Response: Obesity management within the UK is structured into a 4-tiered system. Tier 3 refers to hospital-based management that usually consists of medical input combined with focused dietary and psychological support where required. Typically within hospital-based tier 3 obesity services, certain subgroups of the population are under-represented, including men and older people. There are likely multiple reasons for this. However, obesity can affect anyone regardless of sex, age or any other classification.
To improve the health and wellbeing of the nation, it is important that we facilitate effective weight management for as many people with obesity as possible. Much of the chronic effects of weight gain and obesity are similar to those that occur with ageing (including, for example increased cardiovascular risk). Therefore, older people with obesity can experience a type of ‘accelerated ageing’ with increased risk for co-morbidities and premature mortality.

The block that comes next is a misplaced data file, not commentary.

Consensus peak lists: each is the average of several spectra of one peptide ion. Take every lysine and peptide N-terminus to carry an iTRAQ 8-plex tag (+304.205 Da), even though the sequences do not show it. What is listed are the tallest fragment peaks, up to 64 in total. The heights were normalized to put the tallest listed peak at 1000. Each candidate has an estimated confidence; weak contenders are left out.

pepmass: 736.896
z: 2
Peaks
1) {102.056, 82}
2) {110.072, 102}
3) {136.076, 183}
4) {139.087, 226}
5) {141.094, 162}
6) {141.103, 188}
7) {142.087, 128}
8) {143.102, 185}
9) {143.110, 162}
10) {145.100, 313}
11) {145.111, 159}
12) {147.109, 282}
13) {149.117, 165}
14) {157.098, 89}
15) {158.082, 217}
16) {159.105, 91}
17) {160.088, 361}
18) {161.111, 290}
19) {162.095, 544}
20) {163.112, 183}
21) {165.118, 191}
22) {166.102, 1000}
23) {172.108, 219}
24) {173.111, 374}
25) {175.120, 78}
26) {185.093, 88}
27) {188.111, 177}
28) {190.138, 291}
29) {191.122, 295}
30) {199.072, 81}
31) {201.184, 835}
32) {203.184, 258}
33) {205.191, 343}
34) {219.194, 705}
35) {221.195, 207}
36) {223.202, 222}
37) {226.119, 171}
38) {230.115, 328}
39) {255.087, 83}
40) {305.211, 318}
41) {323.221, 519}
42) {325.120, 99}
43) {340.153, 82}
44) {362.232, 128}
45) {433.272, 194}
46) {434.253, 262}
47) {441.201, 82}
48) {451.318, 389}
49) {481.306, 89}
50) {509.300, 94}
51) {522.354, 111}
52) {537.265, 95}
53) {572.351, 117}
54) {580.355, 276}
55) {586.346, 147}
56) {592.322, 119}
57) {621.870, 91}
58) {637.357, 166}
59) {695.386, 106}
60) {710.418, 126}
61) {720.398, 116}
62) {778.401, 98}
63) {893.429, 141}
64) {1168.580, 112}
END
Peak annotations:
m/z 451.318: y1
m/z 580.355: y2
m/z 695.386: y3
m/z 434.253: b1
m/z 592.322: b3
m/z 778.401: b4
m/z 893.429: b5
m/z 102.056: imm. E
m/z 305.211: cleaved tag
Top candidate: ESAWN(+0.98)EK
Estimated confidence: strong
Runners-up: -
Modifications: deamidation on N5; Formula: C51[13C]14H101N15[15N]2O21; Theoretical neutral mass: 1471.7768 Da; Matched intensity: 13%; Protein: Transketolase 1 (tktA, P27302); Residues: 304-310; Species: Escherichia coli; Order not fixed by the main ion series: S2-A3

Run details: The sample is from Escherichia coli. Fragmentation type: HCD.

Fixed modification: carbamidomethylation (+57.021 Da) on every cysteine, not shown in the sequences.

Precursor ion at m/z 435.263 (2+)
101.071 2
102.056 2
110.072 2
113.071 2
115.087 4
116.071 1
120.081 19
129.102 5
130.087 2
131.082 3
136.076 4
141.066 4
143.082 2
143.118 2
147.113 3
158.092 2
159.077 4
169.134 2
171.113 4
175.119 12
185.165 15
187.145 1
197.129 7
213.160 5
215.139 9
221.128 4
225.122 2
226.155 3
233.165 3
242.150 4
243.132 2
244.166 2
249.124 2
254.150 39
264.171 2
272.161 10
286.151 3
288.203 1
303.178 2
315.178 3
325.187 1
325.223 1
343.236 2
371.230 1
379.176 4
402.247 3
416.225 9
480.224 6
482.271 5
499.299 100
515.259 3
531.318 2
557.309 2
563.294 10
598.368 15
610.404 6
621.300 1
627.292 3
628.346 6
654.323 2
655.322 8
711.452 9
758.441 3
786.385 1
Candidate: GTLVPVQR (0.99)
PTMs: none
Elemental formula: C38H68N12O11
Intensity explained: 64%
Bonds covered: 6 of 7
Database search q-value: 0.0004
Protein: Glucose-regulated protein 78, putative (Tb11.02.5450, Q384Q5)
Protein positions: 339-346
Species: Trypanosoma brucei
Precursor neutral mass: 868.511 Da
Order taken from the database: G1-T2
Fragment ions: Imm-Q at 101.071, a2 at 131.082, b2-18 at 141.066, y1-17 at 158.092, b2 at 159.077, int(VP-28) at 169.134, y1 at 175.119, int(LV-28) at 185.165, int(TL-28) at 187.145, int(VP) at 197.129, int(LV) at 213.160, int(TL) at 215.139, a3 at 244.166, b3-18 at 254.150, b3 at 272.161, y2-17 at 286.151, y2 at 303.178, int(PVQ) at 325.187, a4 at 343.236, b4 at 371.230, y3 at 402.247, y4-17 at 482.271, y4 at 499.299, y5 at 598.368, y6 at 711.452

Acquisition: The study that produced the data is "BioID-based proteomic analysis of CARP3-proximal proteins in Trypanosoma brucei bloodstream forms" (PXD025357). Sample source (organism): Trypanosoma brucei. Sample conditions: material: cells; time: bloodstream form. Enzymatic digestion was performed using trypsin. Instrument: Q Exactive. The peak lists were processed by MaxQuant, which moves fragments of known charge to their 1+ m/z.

The effective management of obesity is therefore particularly important for older people. Unfortunately, we live in an ageist society, which perhaps explains, at least in part, why older people are currently under-represented in obesity services provided by the NHS. The aim of our study was to explore the effects of older age on ability to lose weight within the context of a hospital-based tier 3 obesity service.
Clinically significant weight loss is possible in underserved, low-income patients in primary care settings.
WeightControl.com Interview with: Peter Katzmarzyk, Ph.D., FACSM, FAHA, FTOS Professor and Marie Edana Corcoran Endowed Chair Pediatric Obesity and Diabetes Assoc Exec Dir for Population and Public Health Sciences Pennington Biomedical Research Center Baton Rouge, LA
WeightControl.com: What is the background for this study?